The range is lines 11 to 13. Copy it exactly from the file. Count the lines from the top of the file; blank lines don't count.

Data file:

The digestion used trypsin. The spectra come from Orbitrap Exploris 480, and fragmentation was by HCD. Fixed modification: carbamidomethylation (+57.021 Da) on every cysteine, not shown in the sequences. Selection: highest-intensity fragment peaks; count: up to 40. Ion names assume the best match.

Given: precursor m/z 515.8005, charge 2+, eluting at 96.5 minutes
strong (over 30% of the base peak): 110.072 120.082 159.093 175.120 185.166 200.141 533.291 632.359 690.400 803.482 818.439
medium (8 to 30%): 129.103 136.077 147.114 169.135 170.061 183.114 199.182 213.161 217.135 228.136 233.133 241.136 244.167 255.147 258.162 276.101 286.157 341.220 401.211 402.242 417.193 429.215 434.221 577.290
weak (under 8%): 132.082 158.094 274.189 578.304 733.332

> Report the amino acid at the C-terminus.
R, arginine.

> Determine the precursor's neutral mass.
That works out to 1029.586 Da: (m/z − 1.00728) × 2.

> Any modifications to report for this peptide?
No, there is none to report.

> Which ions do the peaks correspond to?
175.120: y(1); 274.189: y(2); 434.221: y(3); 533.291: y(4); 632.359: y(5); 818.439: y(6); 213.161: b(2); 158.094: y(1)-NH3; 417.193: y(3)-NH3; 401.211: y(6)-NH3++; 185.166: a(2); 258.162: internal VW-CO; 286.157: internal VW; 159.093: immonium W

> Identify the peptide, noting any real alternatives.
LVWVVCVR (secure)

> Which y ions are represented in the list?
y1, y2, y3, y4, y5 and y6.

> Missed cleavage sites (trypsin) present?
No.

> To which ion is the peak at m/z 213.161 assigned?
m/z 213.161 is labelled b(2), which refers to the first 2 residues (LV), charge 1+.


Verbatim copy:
No, there is none to report.

> Which ions do the peaks correspond to?
175.120: y(1); 274.189: y(2); 434.221: y(3); 533.291: y(4); 632.359: y(5); 818.439: y(6); 213.161: b(2); 158.094: y(1)-NH3; 417.193: y(3)-NH3; 401.211: y(6)-NH3++; 185.166: a(2); 258.162: internal VW-CO; 286.157: internal VW; 159.093: immonium W